Running Spring Boot Java application as a Microservice in Service Fabric – Part 3


Let'd do a quick summary of previous 2 posts.

Part 1: Covered creating Spring Boot application using Eclipse

Part 2: Covered deploying this application to service fabric on a local cluster.

In this post,  we'll take a look at how we can use Visual Studio Team Services (VSTS) for implementing CI/CD pipeline to deploy to Azure. Project which I was working on has been pushed to GitHub and I'll use it as a source control repository to start CI/CD process.

Ensure that you copy JRE folder and following Service Fabric specific files to Sprint Boot application and keep them at same location as pom.xml.

  1. JRE: Folder that we earlier copied inside Code folder in Service Fabric solution.
  2. ApplicationManifest.xml
  3. ApplicationParameters.xml
  4. PublishProfile.xml
  5. ServiceManifest.xml

Lets start with building CI/CD pipeline. Navigate to "Build" menu in VSTS home page and click "New" button.

Select "Empty" as a template.

Select the "Github" as source control repository. You can also choose from other options shown. Select repository and branch name.

Next add a Maven Build as a task.

Select the Maven version, path to pom.xml file and goal(package).

Next add a "Copy Files" task to copy JAR file generated by previous Maven build step and configure as shown below. We will create a service fabric VS solution structure using CI/CD pipeline.

Note target folder is in source location denoted by variable $(build.sourcesdirectory). Maven build step generates JAR file in this source directory location. Specify **/sbmartifact.jar in "Contents" box, which is JAR file name as mentioned in pom.xml file.  Finally copy this jar file to a staging directory denoted by build variable $(build.artifactstagingdirectory). This is where we start to construct service fabric VS solution structure. Folder stucture specified here is Root/Package/JarApiSFAppPkg/Code.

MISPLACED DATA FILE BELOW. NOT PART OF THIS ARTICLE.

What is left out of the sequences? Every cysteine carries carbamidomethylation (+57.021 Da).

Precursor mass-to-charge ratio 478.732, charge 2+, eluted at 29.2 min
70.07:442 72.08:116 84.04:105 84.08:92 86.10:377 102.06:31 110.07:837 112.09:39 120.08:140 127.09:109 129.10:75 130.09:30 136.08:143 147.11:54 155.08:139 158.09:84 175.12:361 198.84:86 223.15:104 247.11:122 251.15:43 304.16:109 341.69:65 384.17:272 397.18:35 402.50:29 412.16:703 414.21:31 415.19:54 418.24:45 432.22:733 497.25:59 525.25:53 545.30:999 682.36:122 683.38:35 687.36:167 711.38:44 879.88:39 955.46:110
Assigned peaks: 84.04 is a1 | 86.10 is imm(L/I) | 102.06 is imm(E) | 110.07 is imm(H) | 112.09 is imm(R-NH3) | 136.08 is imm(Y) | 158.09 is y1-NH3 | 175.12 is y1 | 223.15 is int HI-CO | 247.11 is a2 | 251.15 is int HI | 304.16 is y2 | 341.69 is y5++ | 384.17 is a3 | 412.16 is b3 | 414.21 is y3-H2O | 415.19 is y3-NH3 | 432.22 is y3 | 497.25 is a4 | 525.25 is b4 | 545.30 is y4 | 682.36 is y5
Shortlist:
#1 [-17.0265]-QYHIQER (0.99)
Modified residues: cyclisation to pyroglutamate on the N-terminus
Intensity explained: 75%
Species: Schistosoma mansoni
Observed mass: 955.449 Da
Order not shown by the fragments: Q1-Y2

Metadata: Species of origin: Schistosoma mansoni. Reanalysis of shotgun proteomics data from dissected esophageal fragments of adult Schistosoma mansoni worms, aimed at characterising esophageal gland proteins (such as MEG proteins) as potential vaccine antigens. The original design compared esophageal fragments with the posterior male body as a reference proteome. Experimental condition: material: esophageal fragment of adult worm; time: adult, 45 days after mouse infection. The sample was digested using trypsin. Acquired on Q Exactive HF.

Next add task to copy JRE folder

Add Copy ApplicationManifest.xml file task. Note target folder location. It's at root of the Package.

Add Copy ServiceManifest.xml file task. Note target folder location. It's 1 level below root Package.

Now copy ApplicationParameters.xml and PublishProfile.xml files.

Finally, add a "Publish Build Artifact" task. Publish Root folder that was constructed by earlier tasks.

After this build finishes its run, take a look at "Artifact Explorer". It should have all files and directories arranged as shown below.

We now have got all the build artifacts ready for deployment to Azure. Let's see how we can deploy this application to Azure. There are 2 pre-requisites before we can get started with deployment.

  1. A Service Fabric cluster already deployed in Azure. See these instructions for setting this up.
  2. Azure Service Fabric Endpoint in VSTS. See these instructions for setting this up.

One above pre-requisites are fulfilled, lets go back to our build definition. Click Build & Release --> Releases--> +create release definition.

Select "Azure Service Fabric Deployment" as a template.

Select the "Source (Build Definition)" we just created from the drop-down. Ensure "Continuous deployment" checkbox is ticked.

Click "Create" button and a screen as shown below should be presented.

 

Populate values as shown below.

  1. Application Package: This value should be Root/Package folder.
  2. Cluster Connection: This value should be selected from drop-down. It is populated by azure service fabric endpoint set as pre-requisite.
  3. Publish Profile: Should be used to connect with Azure based SF cluster. An example is shown below.
  4. Applicaiton Parameters: It is referred from Publish Profile. Typically contains instance_count setting for service.

Now, deploy this release and verify all deploy steps are completed successfully.

Navigate to Azure Service Fabric Explorer and verify application has got deployed successfully and cluster is healthy.

Given that this application runs on port 8080, a load-balancing rule needs to be added to Sevice Fabric cluster in Azure as shown below.

Once the load-balancing rule is added, verify that application is working as expected navigating to service fabric URL.

There it is - a Spring Boot Fat Jar application running as a microservice in Service Fabric in Azure using CI/CD pipeline in VSTS.

But there's more! in next part, I'll show how to containerize this application and run it in Service Fabric as a container.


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